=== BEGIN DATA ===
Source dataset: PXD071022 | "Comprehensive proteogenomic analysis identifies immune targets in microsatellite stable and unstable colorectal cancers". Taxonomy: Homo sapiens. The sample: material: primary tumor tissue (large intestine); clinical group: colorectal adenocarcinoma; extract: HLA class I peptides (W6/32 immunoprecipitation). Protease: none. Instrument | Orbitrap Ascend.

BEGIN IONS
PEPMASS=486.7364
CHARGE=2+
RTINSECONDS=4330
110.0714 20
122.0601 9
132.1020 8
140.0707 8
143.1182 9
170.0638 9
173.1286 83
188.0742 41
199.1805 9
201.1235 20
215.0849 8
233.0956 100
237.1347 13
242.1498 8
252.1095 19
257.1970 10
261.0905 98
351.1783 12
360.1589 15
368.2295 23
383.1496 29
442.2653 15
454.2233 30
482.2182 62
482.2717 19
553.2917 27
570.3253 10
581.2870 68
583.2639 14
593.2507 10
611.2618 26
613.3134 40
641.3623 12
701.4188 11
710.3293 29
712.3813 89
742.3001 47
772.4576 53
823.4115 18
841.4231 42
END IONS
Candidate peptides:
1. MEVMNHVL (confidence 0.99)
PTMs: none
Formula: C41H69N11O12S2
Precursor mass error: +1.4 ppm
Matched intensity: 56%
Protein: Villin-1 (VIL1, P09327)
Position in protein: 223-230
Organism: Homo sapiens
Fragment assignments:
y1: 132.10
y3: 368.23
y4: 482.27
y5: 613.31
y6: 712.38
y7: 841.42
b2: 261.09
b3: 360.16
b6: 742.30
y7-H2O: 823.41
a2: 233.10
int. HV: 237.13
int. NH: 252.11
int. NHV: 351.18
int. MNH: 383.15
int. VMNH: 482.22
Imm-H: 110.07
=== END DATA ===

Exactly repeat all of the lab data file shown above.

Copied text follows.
Source dataset: PXD071022 | "Comprehensive proteogenomic analysis identifies immune targets in microsatellite stable and unstable colorectal cancers". Taxonomy: Homo sapiens. The sample: material: primary tumor tissue (large intestine); clinical group: colorectal adenocarcinoma; extract: HLA class I peptides (W6/32 immunoprecipitation). Protease: none. Instrument | Orbitrap Ascend.

BEGIN IONS
PEPMASS=486.7364
CHARGE=2+
RTINSECONDS=4330
110.0714 20
122.0601 9
132.1020 8
140.0707 8
143.1182 9
170.0638 9
173.1286 83
188.0742 41
199.1805 9
201.1235 20
215.0849 8
233.0956 100
237.1347 13
242.1498 8
252.1095 19
257.1970 10
261.0905 98
351.1783 12
360.1589 15
368.2295 23
383.1496 29
442.2653 15
454.2233 30
482.2182 62
482.2717 19
553.2917 27
570.3253 10
581.2870 68
583.2639 14
593.2507 10
611.2618 26
613.3134 40
641.3623 12
701.4188 11
710.3293 29
712.3813 89
742.3001 47
772.4576 53
823.4115 18
841.4231 42
END IONS
Candidate peptides:
1. MEVMNHVL (confidence 0.99)
PTMs: none
Formula: C41H69N11O12S2
Precursor mass error: +1.4 ppm
Matched intensity: 56%
Protein: Villin-1 (VIL1, P09327)
Position in protein: 223-230
Organism: Homo sapiens
Fragment assignments:
y1: 132.10
y3: 368.23
y4: 482.27
y5: 613.31
y6: 712.38
y7: 841.42
b2: 261.09
b3: 360.16
b6: 742.30
y7-H2O: 823.41
a2: 233.10
int. HV: 237.13
int. NH: 252.11
int. NHV: 351.18
int. MNH: 383.15
int. VMNH: 482.22
Imm-H: 110.07